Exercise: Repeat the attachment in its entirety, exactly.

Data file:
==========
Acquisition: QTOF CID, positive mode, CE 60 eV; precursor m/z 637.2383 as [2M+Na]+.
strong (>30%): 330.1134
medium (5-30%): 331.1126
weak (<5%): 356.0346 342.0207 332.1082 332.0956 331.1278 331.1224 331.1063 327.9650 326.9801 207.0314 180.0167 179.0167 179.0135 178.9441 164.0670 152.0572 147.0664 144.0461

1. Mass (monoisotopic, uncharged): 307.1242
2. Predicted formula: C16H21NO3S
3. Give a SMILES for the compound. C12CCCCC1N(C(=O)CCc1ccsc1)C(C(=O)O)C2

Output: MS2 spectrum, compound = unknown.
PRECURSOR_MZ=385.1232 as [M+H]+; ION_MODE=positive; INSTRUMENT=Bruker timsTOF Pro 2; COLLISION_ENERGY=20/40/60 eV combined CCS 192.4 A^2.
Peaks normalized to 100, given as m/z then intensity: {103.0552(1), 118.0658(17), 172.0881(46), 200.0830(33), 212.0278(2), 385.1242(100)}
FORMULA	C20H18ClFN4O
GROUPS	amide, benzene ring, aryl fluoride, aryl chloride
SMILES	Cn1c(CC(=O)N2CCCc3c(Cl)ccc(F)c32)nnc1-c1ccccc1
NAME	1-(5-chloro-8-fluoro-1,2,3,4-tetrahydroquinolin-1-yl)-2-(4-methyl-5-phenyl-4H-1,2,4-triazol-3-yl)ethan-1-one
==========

Acquisition: QTOF CID, positive mode, CE 60 eV; precursor m/z 637.2383 as [2M+Na]+.
strong (>30%): 330.1134
medium (5-30%): 331.1126
weak (<5%): 356.0346 342.0207 332.1082 332.0956 331.1278 331.1224 331.1063 327.9650 326.9801 207.0314 180.0167 179.0167 179.0135 178.9441 164.0670 152.0572 147.0664 144.0461

1. Mass (monoisotopic, uncharged): 307.1242
2. Predicted formula: C16H21NO3S
3. Give a SMILES for the compound. C12CCCCC1N(C(=O)CCc1ccsc1)C(C(=O)O)C2

Output: MS2 spectrum, compound = unknown.
PRECURSOR_MZ=385.1232 as [M+H]+; ION_MODE=positive; INSTRUMENT=Bruker timsTOF Pro 2; COLLISION_ENERGY=20/40/60 eV combined CCS 192.4 A^2.
Peaks normalized to 100, given as m/z then intensity: {103.0552(1), 118.0658(17), 172.0881(46), 200.0830(33), 212.0278(2), 385.1242(100)}
FORMULA	C20H18ClFN4O
GROUPS	amide, benzene ring, aryl fluoride, aryl chloride
SMILES	Cn1c(CC(=O)N2CCCc3c(Cl)ccc(F)c32)nnc1-c1ccccc1
NAME	1-(5-chloro-8-fluoro-1,2,3,4-tetrahydroquinolin-1-yl)-2-(4-methyl-5-phenyl-4H-1,2,4-triazol-3-yl)ethan-1-one